NEW YORK (CNNMoney) -- U.S. stocks rallied Friday after a majority of European leaders agreed on a new deal to try to resolve the eurozone debt crisis.
The Dow Jones industrial average () added 187 points, or 1.6%. The S&P 500 ( ) jumped 21 points, or 1.7%. The Nasdaq ( ) rose 50 points, or 1.9%.
During a meeting in Brussels, Belgium, early Friday, the 17 members of the eurozone -- which share the embattled single currency -- reached a deal for a new intergovernmental treaty to deepen the integration of national budgets.
Six additional EU nations supported the deal, but Britain rejected it. The three remaining EU countries tentatively support the deal, but have yet to secure parliamentary approval. Leaders are aiming to have the plan ready by March.
European and U.S. stocks rallied on the news, ignoring Moody's downgrade of three top French banks: BNP Paribas, Credit Agricole SA and Société Générale.
The U.S. financial sector outperformed the broader market in early trading with Bank of America (Fortune 500), Goldman Sachs ( , Fortune 500), JPMorgan Chase ( , Fortune 500), Morgan Stanley ( , Fortune 500) and Wells Fargo ( , Fortune 500) up between 1.5% and 4%. The rally in financials helped erase some of the industry's outsize losses from Thursday.,
"The market views Europe's deal as a positive step, so the optimistic juices are flowing," said Peter Tuz, president at Chase Investment Counsel. "The hope is that Europe is moving toward a mechanism that will allow for broader European Central Bank involvement, and other tools to solve the financial crisis."
But, Tuz warned, "the devil will be in the details, and it will take time to implement."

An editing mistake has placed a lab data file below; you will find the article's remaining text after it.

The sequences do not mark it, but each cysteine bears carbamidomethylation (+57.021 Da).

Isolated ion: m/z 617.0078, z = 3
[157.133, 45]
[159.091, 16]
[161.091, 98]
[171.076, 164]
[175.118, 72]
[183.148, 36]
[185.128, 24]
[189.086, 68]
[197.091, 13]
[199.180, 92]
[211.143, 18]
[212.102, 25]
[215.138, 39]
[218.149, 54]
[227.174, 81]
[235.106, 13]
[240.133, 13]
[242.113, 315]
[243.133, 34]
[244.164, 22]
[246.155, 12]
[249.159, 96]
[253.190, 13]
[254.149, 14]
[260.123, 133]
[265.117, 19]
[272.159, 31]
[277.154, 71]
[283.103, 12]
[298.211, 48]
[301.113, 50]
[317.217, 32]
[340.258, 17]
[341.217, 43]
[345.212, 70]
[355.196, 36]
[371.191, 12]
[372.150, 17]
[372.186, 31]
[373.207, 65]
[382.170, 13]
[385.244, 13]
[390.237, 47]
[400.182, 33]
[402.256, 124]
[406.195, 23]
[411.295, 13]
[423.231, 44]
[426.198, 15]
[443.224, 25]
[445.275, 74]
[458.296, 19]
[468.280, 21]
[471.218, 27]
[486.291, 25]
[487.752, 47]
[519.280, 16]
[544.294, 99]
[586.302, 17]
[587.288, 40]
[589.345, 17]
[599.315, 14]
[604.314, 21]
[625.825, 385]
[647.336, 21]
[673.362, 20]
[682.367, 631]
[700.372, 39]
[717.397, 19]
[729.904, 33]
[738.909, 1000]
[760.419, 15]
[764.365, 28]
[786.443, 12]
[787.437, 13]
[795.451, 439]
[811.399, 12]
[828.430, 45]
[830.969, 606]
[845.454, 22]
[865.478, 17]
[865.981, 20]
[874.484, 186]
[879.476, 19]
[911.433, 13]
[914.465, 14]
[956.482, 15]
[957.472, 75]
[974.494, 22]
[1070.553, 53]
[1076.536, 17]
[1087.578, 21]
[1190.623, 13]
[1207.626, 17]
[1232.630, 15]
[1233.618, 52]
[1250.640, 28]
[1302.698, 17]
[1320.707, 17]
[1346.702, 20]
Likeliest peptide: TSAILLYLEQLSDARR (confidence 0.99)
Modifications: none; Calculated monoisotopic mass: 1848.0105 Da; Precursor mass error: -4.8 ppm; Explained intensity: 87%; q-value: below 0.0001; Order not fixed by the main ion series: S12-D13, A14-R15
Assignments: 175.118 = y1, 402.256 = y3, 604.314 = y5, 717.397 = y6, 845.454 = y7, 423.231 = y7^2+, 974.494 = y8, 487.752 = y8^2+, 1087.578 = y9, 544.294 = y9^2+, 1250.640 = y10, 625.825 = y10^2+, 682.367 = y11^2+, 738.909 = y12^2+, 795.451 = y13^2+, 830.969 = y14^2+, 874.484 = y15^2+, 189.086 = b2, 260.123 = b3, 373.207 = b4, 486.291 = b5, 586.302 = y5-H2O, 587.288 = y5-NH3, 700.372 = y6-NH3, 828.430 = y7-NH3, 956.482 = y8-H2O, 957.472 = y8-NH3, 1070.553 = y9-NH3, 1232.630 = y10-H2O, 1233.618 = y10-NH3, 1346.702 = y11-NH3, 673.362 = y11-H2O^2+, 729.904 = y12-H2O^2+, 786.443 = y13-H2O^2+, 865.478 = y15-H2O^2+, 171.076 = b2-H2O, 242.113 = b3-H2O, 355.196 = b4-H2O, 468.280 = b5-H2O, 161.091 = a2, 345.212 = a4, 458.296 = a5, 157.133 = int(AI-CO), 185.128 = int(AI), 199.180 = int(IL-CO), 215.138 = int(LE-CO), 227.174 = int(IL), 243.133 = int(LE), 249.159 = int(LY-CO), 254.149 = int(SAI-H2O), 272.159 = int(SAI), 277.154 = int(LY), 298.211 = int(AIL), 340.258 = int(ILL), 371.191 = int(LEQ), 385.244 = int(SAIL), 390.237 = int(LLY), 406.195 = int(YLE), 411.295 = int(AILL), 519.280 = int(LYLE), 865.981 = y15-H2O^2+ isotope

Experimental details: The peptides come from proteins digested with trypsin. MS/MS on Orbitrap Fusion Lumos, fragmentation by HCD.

Meanwhile, a Reuters report that China is creating a $300 billion fund to invest in both Europe and the United States could also have lent support to stocks, said Jennifer Lee, an economist with BMO Capital Markets.
U.S. stocks came off losses on Thursday. The stock sell-off accelerated in the last 20 minutes of trading, with all three indexes falling to their lows of the day, after a flurry of headlines put the likelihood of a Europe debt crisis solution into question.
The declines were sparked in part by ECB President Mario Draghi's refusal to commit to offering broad assistance to troubled eurozone countries. Draghi also emphasized "substantial downside risks" for the European economy.
Treasury Secretary Tim Geithner was in Europe this week to meet with top government officials, highlighting the growing concern in Washington about the eurozone debt crisis.
Following the ups and downs, stocks end little changed for the week. The Dow rose 1.4%, while the S&P 500 added 0.9% higher and the Nasdaq edged up 0.8%.
World markets: European stocks ended with solid gains. Britain's FTSE 100 ( ) ticked up 0.8%, the DAX ( ) in Germany rose 1.9% and France's CAC 40 ( ) added 2.3%.
Asian markets ended lower, after mixed reports on China's economy showed that inflation cooled in November while industrial production slowed sharply. The Shanghai Composite ( ) fell 0.6%, the Hang Seng ( ) in Hong Kong slumped 2.7% and Japan's Nikkei ( ) lost 1.5%.
Economy: The government released its latest trade data for October, showing the U.S. trade deficit dipped slightly to $43.5 billion. The number was in line with estimates, but deeper in the red from the $43.1 billion deficit in the prior month.
The December installment of the University of Michigan's Consumer Sentiment Index beat expectations, rising to 67.7 from 64.1 in November. Analysts were expecting a rise to 65.1.
Companies: DuPont ( , Fortune 500) shares plunged after the chemical maker lowered its forecasts for the year. DuPont CEO Ellen Kullman cited slower growth and global economic uncertainty as reasons for the lower outlook.
General Electric (Fortune 500) shares rose after the company said it is raising its quarterly dividend by 13%. It was the fourth time GE has increased its dividend since July 2010.,
Oil for January delivery rose $1.07 to settle at $99.41 a barrel.
Gold for February delivery gained $3.40 to settle at $1,716.80 an ounce.
Bonds: The price on the benchmark 10-year U.S. Treasury fell, pushing the yield up to 2.05% from 1.97% late Thursday.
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